Van Colle and Another v Chief Constable of the Hertfordshire Police: CA 24 Apr 2007

The deceased had acted as a witness in an intended prosecution. He had sought protection after being threatened. No effective protection was provided, and he was murdered. The chief constable appealed a finding of liability.
Held: The responsible officer had not been aware of the applicable protocol. The police ought to have been aware of the risk to the deceased. Had they acted, there was a possibility that the death would have been avoided.
Sir Anthony Clarke MR, Sedley LJ, Lloyd LJ
Times 10-May-2007, [2007] EWCA Civ 325, [2007] 3 All ER 122, [2007] 1 WLR 1821, [2007] PIQR Q7, [2007] 2 FCR 469, [2007] UKHRR 869, [2007] HRLR 25, [2007] Inquest LR 69, [2007] 2 Cr App R 32, (2007) 151 SJLB 576
Bailii
European Convention on Human Rights 2 8
England and Wales
Citing:
CitedVan Colle v Hertfordshire Police QBD 10-Mar-2006
The claimants claimed for the estate of their murdered son. He had been waiting to give evidence in a criminal trial, and had asked the police for support having received threats. Other witnesses had also suffered intimidation including acts of . .
CitedHill v Chief Constable of West Yorkshire HL 28-Apr-1987
No General ty of Care Owed by Police
The mother of a victim of the Yorkshire Ripper claimed in negligence against the police alleging that they had failed to satisfy their duty to exercise all reasonable care and skill to apprehend the perpetrator of the murders and to protect members . .
CitedMcCann and Others v The United Kingdom ECHR 6-Oct-1995
mccann_ukECHR1995
Wrong assumptions made by police officers in the killing of terrorists amounted to a human rights breach, despite the existence of danger to the public of an imminent attack. Article 2(1) is ‘one of the most fundamental provisions in the . .
CitedBrooks v Commissioner of Police for the Metropolis and others HL 21-Apr-2005
The claimant was with Stephen Lawrence when they were both attacked and Mr Lawrence killed. He claimed damages for the negligent way the police had dealt with his case, and particularly said that they had failed to assess him as a victim of crime, . .
CitedOsman v The United Kingdom ECHR 28-Oct-1998
Police’s Complete Immunity was Too Wide
(Grand Chamber) A male teacher developed an obsession with a male pupil. He changed his name by deed poll to the pupil’s surname. He was required to teach at another school. The pupil’s family’s property was subjected to numerous acts of vandalism, . .
CitedBloggs 61, Regina (on the Application of) v Secretary of State for the Home Department CA 18-Jun-2003
The applicant sought review of a decision to remove him from a witness protection scheme within the prison. He claimed that having been promised protection, he had a legitimate expectation of protection, having been told he would receive protection . .
CitedKeenan v The United Kingdom ECHR 3-Apr-2001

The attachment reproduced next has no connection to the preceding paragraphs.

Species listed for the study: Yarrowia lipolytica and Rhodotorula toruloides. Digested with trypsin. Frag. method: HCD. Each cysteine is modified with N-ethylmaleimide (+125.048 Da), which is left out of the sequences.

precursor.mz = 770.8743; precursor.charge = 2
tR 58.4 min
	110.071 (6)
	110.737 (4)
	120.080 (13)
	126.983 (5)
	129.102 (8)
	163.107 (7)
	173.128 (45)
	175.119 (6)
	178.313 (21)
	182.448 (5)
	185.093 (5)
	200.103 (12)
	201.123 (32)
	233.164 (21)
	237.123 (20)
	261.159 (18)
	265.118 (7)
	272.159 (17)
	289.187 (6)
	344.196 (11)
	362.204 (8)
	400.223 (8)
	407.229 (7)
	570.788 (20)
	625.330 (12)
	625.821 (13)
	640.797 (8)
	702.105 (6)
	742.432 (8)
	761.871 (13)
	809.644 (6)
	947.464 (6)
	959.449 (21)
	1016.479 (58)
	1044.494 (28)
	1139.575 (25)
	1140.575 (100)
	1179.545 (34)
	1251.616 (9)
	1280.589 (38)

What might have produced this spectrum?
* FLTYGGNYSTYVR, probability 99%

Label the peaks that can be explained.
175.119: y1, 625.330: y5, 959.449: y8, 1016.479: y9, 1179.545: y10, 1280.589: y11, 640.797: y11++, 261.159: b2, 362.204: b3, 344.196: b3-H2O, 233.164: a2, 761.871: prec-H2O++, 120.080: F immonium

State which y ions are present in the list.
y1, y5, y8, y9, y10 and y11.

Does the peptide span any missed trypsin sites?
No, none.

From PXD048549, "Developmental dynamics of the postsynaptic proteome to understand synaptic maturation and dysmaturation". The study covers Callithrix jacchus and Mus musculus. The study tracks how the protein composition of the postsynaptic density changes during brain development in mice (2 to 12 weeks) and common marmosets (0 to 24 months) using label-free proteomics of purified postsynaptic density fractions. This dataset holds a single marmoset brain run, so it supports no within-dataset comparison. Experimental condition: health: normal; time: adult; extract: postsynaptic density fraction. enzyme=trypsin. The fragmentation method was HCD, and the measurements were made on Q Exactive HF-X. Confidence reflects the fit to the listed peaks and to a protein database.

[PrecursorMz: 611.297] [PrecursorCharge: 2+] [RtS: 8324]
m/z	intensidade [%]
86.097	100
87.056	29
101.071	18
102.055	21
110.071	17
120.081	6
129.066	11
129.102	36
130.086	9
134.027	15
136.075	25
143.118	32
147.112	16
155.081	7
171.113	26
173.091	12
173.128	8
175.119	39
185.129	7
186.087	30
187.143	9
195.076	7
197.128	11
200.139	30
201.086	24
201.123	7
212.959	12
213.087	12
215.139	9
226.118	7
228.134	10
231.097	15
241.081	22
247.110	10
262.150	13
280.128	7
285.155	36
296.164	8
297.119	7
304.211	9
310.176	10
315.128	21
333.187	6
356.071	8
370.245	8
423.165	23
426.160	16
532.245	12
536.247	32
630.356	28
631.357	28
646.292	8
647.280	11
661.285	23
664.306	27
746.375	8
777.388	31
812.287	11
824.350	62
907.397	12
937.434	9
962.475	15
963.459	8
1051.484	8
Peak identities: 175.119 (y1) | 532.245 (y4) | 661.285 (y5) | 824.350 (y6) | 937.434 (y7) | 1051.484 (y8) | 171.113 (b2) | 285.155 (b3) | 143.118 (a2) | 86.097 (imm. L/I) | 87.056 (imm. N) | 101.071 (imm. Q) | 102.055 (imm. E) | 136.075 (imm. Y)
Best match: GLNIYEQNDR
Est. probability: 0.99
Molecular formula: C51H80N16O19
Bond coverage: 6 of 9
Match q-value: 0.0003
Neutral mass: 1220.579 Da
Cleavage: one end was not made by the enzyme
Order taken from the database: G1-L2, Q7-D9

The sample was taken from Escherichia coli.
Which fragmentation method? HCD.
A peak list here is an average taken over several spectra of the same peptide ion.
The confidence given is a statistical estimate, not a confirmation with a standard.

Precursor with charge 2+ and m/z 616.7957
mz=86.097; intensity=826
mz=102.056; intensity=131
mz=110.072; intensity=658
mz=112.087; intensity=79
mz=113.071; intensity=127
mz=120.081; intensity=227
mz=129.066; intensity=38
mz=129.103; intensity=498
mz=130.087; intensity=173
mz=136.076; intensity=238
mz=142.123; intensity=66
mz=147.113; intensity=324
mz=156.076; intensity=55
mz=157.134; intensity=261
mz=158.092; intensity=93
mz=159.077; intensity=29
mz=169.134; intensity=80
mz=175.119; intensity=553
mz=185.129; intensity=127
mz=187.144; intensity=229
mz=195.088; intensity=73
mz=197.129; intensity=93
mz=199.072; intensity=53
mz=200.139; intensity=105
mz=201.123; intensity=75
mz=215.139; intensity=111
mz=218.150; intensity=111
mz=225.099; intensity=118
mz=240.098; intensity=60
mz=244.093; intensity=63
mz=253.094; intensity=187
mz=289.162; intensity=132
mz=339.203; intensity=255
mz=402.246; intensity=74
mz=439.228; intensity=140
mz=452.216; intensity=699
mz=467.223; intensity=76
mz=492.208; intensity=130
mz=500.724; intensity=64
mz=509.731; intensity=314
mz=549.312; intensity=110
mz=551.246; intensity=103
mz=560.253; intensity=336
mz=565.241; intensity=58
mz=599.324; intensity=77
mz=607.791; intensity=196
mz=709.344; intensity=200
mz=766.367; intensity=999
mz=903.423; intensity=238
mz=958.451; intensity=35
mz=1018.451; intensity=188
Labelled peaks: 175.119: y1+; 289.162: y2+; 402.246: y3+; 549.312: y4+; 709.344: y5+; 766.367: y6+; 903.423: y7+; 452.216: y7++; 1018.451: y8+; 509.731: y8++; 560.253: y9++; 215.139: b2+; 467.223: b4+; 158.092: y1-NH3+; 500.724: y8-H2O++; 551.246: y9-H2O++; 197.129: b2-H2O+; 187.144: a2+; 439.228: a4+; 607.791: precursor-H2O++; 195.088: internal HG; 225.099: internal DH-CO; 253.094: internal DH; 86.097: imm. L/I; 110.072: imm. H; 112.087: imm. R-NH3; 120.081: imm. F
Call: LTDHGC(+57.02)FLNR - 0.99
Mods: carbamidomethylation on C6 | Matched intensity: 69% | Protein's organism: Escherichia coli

A young prisoner was known to be at risk of suicide, but nevertheless was not provided with adequate specialist medical supervision. He was punished for an offence, by way of segregation which further put him at risk.
Held: Inhuman and . .
CitedRegina (A and others) (Widgery Soldiers) v Lord Saville of Newdigate and Others CA 19-Dec-2001
The court would apply common sense in deciding whether soldier witnesses should be obliged to attend in person at an enquiry in Londonderry, where they claimed their lives would be at risk. It was not appropriate to seek to define what would be . .
CitedDF v Chief Constable of Norfolk Police Secretary of State for Home Department Admn 15-Aug-2002
A prisoner serving a life sentence challenged the decision of the Prison Service to refuse to admit him to a witness protection unit and contended that the Norfolk Police had failed in their duty to provide appropriate information to the Prison . .
CitedGreenfield, Regina (on the Application of) v Secretary of State for the Home Department HL 16-Feb-2005
The appellant had been charged with and disciplined for a prison offence. He was refused legal assistance at his hearing, and it was accepted that the proceedings involved the determination of a criminal charge within the meaning of article 6 of the . .
CitedAnufrijeva and Another v London Borough of Southwark CA 16-Oct-2003
Anufrijeva_southwarkCA03
The various claimants sought damages for established breaches of their human rights involving breaches of statutory duty by way of maladministration. Does the state have a duty to provide support so as to avoid a threat to the family life of the . .
Appeal fromVan Colle v Hertfordshire Police QBD 10-Mar-2006
The claimants claimed for the estate of their murdered son. He had been waiting to give evidence in a criminal trial, and had asked the police for support having received threats. Other witnesses had also suffered intimidation including acts of . .

Cited by:
Appeal fromHertfordshire Police v Van Colle; Smith v Chief Constable of Sussex Police HL 30-Jul-2008
Police Obligations to Witnesses is Limited
A prosecution witness was murdered by the accused shortly before his trial. The parents of the deceased alleged that the failure of the police to protect their son was a breach of article 2.
Held: The House was asked ‘If the police are alerted . .
See AlsoVan Colle (T/A GVC Optometrists) v Revenue and Customs VDT 31-Aug-2007
VDT VAT – three-year ‘cap’ – late claims due partly to tragic family circumstances – whether any basis for time limit to be disapplied – no
VAT – interest – whether due on repayments – extent of trader’s . .
See AlsoVan Colle and Van Colle v The United Kingdom ECHR 9-Feb-2010
Statement of Facts . .
See AlsoVan Colle v The United Kingdom ECHR 13-Nov-2012
. .

These lists may be incomplete.
Updated: 02 February 2021; Ref: scu.251450